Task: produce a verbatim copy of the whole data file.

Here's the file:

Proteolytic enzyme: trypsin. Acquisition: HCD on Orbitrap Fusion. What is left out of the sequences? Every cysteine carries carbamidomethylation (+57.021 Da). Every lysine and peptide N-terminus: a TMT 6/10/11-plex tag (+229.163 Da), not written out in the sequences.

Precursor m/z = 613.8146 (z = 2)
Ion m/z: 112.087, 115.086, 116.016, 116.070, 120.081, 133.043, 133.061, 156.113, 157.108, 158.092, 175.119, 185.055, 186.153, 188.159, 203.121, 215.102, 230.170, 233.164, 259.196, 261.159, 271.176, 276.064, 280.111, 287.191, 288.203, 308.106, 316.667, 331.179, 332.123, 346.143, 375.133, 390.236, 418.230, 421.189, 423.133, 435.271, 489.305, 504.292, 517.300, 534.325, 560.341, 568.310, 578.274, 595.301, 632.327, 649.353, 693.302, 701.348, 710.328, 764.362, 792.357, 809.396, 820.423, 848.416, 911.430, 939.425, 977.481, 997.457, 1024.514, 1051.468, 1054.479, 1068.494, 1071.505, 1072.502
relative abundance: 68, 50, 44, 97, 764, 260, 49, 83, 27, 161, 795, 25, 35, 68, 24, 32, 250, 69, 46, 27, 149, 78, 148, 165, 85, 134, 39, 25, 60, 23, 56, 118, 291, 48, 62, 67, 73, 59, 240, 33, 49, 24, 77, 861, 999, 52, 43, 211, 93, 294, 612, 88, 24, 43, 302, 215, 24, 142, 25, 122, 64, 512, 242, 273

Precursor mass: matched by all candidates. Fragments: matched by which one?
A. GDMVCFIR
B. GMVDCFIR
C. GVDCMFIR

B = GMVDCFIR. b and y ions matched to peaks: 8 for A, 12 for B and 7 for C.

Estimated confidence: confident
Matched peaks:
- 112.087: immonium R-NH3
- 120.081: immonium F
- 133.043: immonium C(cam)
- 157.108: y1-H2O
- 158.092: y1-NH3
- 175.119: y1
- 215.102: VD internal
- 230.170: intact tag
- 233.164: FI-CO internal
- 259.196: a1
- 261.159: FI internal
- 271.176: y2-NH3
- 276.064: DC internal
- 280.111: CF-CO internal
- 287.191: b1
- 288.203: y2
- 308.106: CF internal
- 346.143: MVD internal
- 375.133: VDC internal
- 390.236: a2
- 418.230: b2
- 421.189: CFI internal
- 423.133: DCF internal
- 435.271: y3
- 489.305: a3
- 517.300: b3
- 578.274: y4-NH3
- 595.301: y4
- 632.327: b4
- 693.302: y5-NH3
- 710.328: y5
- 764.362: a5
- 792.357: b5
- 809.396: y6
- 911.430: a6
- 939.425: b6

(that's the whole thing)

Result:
Proteolytic enzyme: trypsin. Acquisition: HCD on Orbitrap Fusion. What is left out of the sequences? Every cysteine carries carbamidomethylation (+57.021 Da). Every lysine and peptide N-terminus: a TMT 6/10/11-plex tag (+229.163 Da), not written out in the sequences.

Precursor m/z = 613.8146 (z = 2)
Ion m/z: 112.087, 115.086, 116.016, 116.070, 120.081, 133.043, 133.061, 156.113, 157.108, 158.092, 175.119, 185.055, 186.153, 188.159, 203.121, 215.102, 230.170, 233.164, 259.196, 261.159, 271.176, 276.064, 280.111, 287.191, 288.203, 308.106, 316.667, 331.179, 332.123, 346.143, 375.133, 390.236, 418.230, 421.189, 423.133, 435.271, 489.305, 504.292, 517.300, 534.325, 560.341, 568.310, 578.274, 595.301, 632.327, 649.353, 693.302, 701.348, 710.328, 764.362, 792.357, 809.396, 820.423, 848.416, 911.430, 939.425, 977.481, 997.457, 1024.514, 1051.468, 1054.479, 1068.494, 1071.505, 1072.502
relative abundance: 68, 50, 44, 97, 764, 260, 49, 83, 27, 161, 795, 25, 35, 68, 24, 32, 250, 69, 46, 27, 149, 78, 148, 165, 85, 134, 39, 25, 60, 23, 56, 118, 291, 48, 62, 67, 73, 59, 240, 33, 49, 24, 77, 861, 999, 52, 43, 211, 93, 294, 612, 88, 24, 43, 302, 215, 24, 142, 25, 122, 64, 512, 242, 273

Precursor mass: matched by all candidates. Fragments: matched by which one?
A. GDMVCFIR
B. GMVDCFIR
C. GVDCMFIR

B = GMVDCFIR. b and y ions matched to peaks: 8 for A, 12 for B and 7 for C.

Estimated confidence: confident
Matched peaks:
- 112.087: immonium R-NH3
- 120.081: immonium F
- 133.043: immonium C(cam)
- 157.108: y1-H2O
- 158.092: y1-NH3
- 175.119: y1
- 215.102: VD internal
- 230.170: intact tag
- 233.164: FI-CO internal
- 259.196: a1
- 261.159: FI internal
- 271.176: y2-NH3
- 276.064: DC internal
- 280.111: CF-CO internal
- 287.191: b1
- 288.203: y2
- 308.106: CF internal
- 346.143: MVD internal
- 375.133: VDC internal
- 390.236: a2
- 418.230: b2
- 421.189: CFI internal
- 423.133: DCF internal
- 435.271: y3
- 489.305: a3
- 517.300: b3
- 578.274: y4-NH3
- 595.301: y4
- 632.327: b4
- 693.302: y5-NH3
- 710.328: y5
- 764.362: a5
- 792.357: b5
- 809.396: y6
- 911.430: a6
- 939.425: b6